Different Bees Please

To take a small but nonetheless annoying example, I would say the MAJORITY of articles I read about bees on Facebook confuse honeybees with solitary bees and bumblebees. They’re often also illustrated with a photo of a hoverfly. People are interested in bees and want to do the right thing for them, but end up confused. They sign petitions purporting to be about all bees which are actually about honeybees. They share helpful Facebook posts about feeding dying bumblebee workers in autumn and funny cartoons about how good bees are and how bad wasps are. People spend hours making bumblebee nesters – which don’t work – rather than solitary bee nesters – which do. We should be following the Bee experts.

Food or Fauna?

Miles King is a well informed ecologist who I read for self-improvement – God knows I need it. His latest blog asks some uncomfortable questions about intensive farming. As he says:

We certainly do need to continue to challenge the propaganda that Guy Smith, Robin Page et al put out, that somehow nature has disappeared from the farmed landscape due to other reasons – predators for example, or urban development.

No-one has yet managed to explain to me how 97% of wildflower meadows, or 75% of chalk downland, has disappeared in 70 years thanks to predators. And urban development still only covers 12% of England.

Whatever words we use, the facts are the same. Modern farming methods, together and individually, have caused nature to disappear from the farmed countryside.

intensive agricultureThe % of the UK which has been urbanised is even lower; based on government population figures it is under 10%, of which the reckoning is that anything up to 50% might be green space. The idea that urban development is the biggest threat to biodiversity in the UK is one that needs squashing. It has become politically convenient for the farming lobby and handy for the anti-immigration lot, but is not based in fact. Rather, wildlife here is under threat from intensive farming practices. According to HMG, 69% of the UK is used for agriculture (although we only produce 60% of the food we eat).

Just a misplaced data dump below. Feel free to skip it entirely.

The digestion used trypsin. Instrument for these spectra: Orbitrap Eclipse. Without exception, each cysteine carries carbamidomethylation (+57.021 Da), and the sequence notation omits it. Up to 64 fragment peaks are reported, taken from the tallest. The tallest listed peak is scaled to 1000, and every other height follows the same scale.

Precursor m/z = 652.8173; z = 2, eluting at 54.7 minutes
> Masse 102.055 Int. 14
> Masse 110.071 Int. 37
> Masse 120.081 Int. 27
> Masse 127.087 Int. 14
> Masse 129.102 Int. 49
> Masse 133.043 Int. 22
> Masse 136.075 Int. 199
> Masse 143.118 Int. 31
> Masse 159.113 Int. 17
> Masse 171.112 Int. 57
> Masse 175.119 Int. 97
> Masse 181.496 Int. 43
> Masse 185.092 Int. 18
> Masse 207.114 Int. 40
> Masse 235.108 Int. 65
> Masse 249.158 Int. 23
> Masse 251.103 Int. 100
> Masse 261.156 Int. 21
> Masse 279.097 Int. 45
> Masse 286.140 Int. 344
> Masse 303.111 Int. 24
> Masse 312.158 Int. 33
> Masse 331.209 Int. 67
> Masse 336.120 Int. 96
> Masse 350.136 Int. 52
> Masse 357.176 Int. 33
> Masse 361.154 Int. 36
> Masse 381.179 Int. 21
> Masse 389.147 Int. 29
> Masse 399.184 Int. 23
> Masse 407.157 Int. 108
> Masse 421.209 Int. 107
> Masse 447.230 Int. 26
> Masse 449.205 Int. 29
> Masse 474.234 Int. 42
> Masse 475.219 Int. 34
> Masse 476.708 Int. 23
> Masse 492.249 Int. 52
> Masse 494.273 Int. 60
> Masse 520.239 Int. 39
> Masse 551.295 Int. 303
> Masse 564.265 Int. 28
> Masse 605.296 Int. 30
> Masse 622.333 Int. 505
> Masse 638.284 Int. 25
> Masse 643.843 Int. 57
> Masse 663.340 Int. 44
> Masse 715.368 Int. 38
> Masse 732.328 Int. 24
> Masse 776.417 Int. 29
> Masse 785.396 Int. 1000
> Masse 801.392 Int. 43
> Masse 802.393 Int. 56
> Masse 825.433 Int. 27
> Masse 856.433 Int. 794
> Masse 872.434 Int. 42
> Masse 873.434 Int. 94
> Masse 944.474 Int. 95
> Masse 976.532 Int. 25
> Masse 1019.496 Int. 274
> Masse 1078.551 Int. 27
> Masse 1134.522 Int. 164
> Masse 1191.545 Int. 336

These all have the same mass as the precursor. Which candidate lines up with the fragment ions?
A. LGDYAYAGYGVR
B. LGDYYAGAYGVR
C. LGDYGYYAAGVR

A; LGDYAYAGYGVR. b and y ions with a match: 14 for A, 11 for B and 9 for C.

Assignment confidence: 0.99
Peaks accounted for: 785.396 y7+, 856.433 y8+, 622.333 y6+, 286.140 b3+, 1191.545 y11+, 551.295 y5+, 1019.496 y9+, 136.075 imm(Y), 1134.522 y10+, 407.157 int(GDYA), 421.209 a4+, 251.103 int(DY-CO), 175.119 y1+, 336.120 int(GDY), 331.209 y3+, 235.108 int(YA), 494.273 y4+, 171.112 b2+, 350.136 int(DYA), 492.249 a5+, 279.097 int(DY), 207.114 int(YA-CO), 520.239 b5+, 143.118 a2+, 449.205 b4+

I’m no expert, but there are seemingly only four outcomes to this battle between food and fauna:
1. We carry on as is.
2. We import more food and farm less intensively.
3. We eat less (and much less meat) and farm less intensively.
4. We farm even more intensively.

An unfortunate consequence of Sterling devaluation and a policy vacuum is that the most likely scenario is the last one. Bad news for wildlife.

The Magic of Green Roofs

It has been three years since we planted the green roof for our new house with wildflower plug plants, which has turned out to be a fabulous success. For many, “green roof” is synonymous with “sedum roof”, p1080079we started off by colour bombing it with annuals while the slower growing perennials developed.
This sense of progression and change – like a wildflower meadow – is part of its fascination. Fortunately I can see it from my office window on the first floor! Its colours change through the season and species come and go depending on the weather. It’s much past its best now, but still lovely.

Green Roof in 2014
Green Roof in 2014
Also like a wildflower meadow, the roof serves as a wonderful habitat for all sorts of invertebrates and birds as well. Our wagtails love it, and we see different finches on it regularly too. Fingers crossed we might even have something nest on it next year!
p1080073Conditions on the roof are almost opposite to the wet clay hereabouts, so we can create diversity as well as a very different look with it. Wild Thyme and Scabious (pictured) do very well on it, for example, which we would never see normally here. There are some areas where the growing substrate is evidently more fertile than in others and the moisture retention in the substrate also varies, which gives diversity to the flora and flora within the roof too. Some areas still have a lot of bare earth, whereas others have almost tussocky grass.
p1080085It can be pretty hostile for the plants on the roof, which means I don’t need to do much more than weed it a couple of times a year. Things don’t grow to great size, and annual weeds generally don’t survive at all. In the first year I watered it a couple of times but now I don’t bother. I’ve just sown some Yellow Rattle this year to keep the grasses down a bit in some sections, too. What’s not to like?